Friday, 3 February 2012

Are we slaves to the scientific publishing industry?

Found this fascinating analogy in the post

...our slavery to the scientific publishing industry.
And 'slavery' is definitely the most appropriate term here, for how else would you describe a business where the product is produced by others for free1 (scientific results), is assessed for quality by others for free (reviewing), is commissioned, overviewed and selected by yet others for free (editing), and then sold back to the very same scientists and the rest of the world's consumers at exorbitant prices.
This isn't just a whinge about a specialised and economically irrelevant sector of the economy, we're talking about an industry worth hundreds of billions of dollars annually. In fact, Elsevier (agreed by many to be the leader in the greed-pack – see how some scientists are staging their protest; also here) made US$1.1 billion in 2010!

what are your thoughts? I don't think that making money is necessarily bad, but apparently rich is even a derogatory term now, with rich ppl (oops) preferring to be called high net worth individuals. But when it's larger entities, corporations, it might be easy to mud sling them.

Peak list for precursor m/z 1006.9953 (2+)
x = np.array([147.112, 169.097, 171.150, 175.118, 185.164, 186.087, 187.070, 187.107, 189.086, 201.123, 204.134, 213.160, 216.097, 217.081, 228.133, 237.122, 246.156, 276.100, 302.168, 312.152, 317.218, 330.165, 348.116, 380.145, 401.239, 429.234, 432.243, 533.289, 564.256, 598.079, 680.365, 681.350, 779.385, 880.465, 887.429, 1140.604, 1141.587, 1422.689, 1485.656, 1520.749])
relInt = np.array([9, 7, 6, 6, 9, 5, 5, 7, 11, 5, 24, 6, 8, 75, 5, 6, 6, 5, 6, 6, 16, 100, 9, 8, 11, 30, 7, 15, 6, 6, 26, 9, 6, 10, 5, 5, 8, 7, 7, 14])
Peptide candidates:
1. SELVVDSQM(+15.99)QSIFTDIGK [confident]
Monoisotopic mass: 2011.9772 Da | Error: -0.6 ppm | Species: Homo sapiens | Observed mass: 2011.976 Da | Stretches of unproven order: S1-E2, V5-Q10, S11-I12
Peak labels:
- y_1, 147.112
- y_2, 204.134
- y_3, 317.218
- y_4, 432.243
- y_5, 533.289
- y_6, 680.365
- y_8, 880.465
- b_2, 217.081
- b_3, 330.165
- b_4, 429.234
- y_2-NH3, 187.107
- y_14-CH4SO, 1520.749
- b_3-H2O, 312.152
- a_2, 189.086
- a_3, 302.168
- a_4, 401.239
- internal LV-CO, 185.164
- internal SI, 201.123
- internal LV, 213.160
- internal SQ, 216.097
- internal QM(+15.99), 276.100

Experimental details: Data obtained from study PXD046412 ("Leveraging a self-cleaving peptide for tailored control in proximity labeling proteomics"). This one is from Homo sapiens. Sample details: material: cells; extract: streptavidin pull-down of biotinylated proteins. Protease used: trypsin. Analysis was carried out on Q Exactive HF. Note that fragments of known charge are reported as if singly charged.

However, I think the author has a point when making the analogy, my 1st shock was discovering that I have to read lengthy copyright info on what I can or cannot do with something that I researched / wrote  (see )

It's so much easier to understand from a photographer's point of view

"Copyright" is "the right to copy." This right is a legal construct, designed for you — the artist — to support your artistic endeavors. Without copyright, people would be free to use your artistic work
You can negotiate a "license" to copy, and perhaps even get paid in real money. Hopefully this will give you more incentive to create art, and the world will be a better place.

Will People Steal My Work?

Generally no, as publishers live by copyright law and usually have established rates which they gladly pay. A more likely problem is that publishers may not know that you are the copyright owner, which goes back to that "©" symbol and digital watermark.

Hey wait a minute .. "the world will be a better place "  hmmm I thought scientists are the ones trying to help the world with advancing human knowledge where our incentive to churn out more scientific results?

hmmm food for thought ..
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